At work we write a lot of ASP.NET REST controllers. Some of the controllers have their API documented in the Azure REST API specs in the form of a Swagger specification, and some are consumed internally by a system that requires us to expose a Swagger specification. This is our problem: say we want to write a controller for Widgets that supports CRUD operations. A developer has to:

  1. Write the C# code.
  2. Write the Swagger JSON necessary.
  3. Ensure (erm, try really hard) to make sure the swagger and the C# stay consistent with each other.
  4. Ship the Swagger to the clients.

There are existing tools like NSwag and Swashbuckle that are almost tailor made for this but they assume you’re going to generate perfectly legal OpenAPIv2/3 documents, which I’m not because this internal swagger has some… customizations. We can easily adapt a proper Swagger document into our custom format, ultimately we are trying to generate a swagger document at build time from our source code which we will then transform some more (again, at build time!).


Thankfully NSwag has a component that does almost exactly what we need: NSwag.MSBuild. With this package, we can generate a Swagger document for some or all of the controllers in an assembly, and then we can modify the document to fit our custom Swagger format. Let’s see how it works:

First I generate a small project with:

> dotnet new webapi

At this time, this template contains one controller with a GET method on /WeatherForecast that returns an object with weather forecast data.

Then I add a dependency on NSwag with

> dotnet add package NSwag.AspNetCore
> dotnet add package NSwag.MSBuild 

This is my Startup.cs with the call to AddSwaggerDocument, this is necessary for the generator to discover controllers in the assembly:

public class Startup
    public Startup(IConfiguration configuration)
        Configuration = configuration;

    public IConfiguration Configuration { get; }

    public void ConfigureServices(IServiceCollection services)

    public void Configure(IApplicationBuilder app, IWebHostEnvironment env)
        if (env.IsDevelopment())
        app.UseEndpoints(endpoints =>

And finally I add a target in the project file to call the Swagger generator executable. Note that I am on a Mac so I have to call the generator with the property for .NET 5.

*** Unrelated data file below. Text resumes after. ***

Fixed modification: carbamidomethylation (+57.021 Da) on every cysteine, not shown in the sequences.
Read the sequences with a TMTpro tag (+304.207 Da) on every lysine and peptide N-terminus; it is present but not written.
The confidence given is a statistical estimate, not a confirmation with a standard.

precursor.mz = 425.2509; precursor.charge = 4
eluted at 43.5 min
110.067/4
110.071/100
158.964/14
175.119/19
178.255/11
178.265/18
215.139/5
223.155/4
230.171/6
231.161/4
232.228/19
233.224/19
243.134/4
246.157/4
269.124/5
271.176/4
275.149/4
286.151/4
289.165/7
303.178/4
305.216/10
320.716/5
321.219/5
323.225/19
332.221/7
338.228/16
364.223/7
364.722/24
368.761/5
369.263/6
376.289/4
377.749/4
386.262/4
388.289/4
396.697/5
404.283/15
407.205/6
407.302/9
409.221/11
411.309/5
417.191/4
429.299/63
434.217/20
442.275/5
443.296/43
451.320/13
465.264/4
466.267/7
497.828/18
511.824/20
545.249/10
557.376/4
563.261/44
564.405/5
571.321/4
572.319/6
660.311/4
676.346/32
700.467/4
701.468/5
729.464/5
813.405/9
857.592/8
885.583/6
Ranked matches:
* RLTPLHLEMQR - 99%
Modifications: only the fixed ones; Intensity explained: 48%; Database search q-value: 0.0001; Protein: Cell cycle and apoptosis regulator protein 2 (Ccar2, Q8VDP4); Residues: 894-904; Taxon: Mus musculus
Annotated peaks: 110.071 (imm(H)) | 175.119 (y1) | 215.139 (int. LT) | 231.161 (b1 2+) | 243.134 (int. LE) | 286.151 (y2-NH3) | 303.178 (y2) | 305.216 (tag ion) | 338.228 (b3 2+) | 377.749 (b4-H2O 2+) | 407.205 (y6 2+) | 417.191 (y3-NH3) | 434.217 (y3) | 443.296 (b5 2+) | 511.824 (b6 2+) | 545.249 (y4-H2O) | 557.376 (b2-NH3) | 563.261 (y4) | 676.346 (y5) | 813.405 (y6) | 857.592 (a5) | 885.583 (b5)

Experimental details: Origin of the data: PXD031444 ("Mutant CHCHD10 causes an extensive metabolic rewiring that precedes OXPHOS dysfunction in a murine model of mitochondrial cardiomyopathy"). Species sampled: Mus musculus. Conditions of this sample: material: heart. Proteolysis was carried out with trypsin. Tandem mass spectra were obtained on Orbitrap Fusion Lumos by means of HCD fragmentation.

<Target Name="NSwag" AfterTargets="Build">
    Command="$(NSwagExe_Net50) aspnetcore2openapi /assembly:$(TargetDir)$(MSBuildProjectName).dll /output:swagger.json" />

Some nice build output:

Microsoft (R) Build Engine version 16.8.0+126527ff1 for .NET
Copyright (C) Microsoft Corporation. All rights reserved.

  Determining projects to restore...
  All projects are up-to-date for restore.
  swaggergen -> /Users/gustavo/code/swaggergen/bin/Debug/net5.0/swaggergen.dll
  NSwag command line tool for .NET Core Net50, toolchain v13.11.3.0 (NJsonSchema v10.4.4.0 (Newtonsoft.Json v12.0.0.0))
  Visit for more information.
  NSwag bin directory: /Users/gustavo/.nuget/packages/nswag.msbuild/13.11.3/tools/Net50
  Code has been successfully written to file.
  Duration: 00:00:00.8377024

Build succeeded.
    0 Warning(s)
    0 Error(s)

Time Elapsed 00:00:03.55

And finally, a swagger.json file is produced next to our project file. Let’s take a look at it:

  "x-generator": "NSwag v13.11.3.0 (NJsonSchema v10.4.4.0 (Newtonsoft.Json v12.0.0.0))",
  "swagger": "2.0",
  "info": {
    "title": "My Title",
    "version": "1.0.0"
  "produces": [
  "paths": {
    "/WeatherForecast": {
      "get": {
        "tags": [
        "operationId": "WeatherForecast_Get",
        "responses": {
          "200": {
            "x-nullable": false,
            "description": "",
            "schema": {
              "type": "array",
              "items": {
                "$ref": "#/definitions/WeatherForecast"
  "definitions": {
    "WeatherForecast": {
      "type": "object",
      "required": [
      "properties": {
        "date": {
          "type": "string",
          "format": "date-time"
        "temperatureC": {
          "type": "integer",
          "format": "int32"
        "temperatureF": {
          "type": "integer",
          "format": "int32"
        "summary": {
          "type": "string"

Pretty good! The generator:

  1. Found the controller in the assembly.
  2. Generated an object in paths for each controller method.
  3. Generated definitions for the objects the controller returns.

For a very simple controller, that Swagger document is a whopping 141 lines long! I will grant that it is a full Swagger document with all of the ceremony of Swagger, but still even if it was only 70 lines that would be a huge change to review. If the author tells me “The swagger is automatically generated from the code”, then I’ll spend exactly 0 seconds looking at it and instead focus on reviewing the code that produced it.


Generating Swagger files from C# code is extremely easy with NSwag. Armed with these tools, you can reduce the amount of time you spend toiling at the Swagger mines.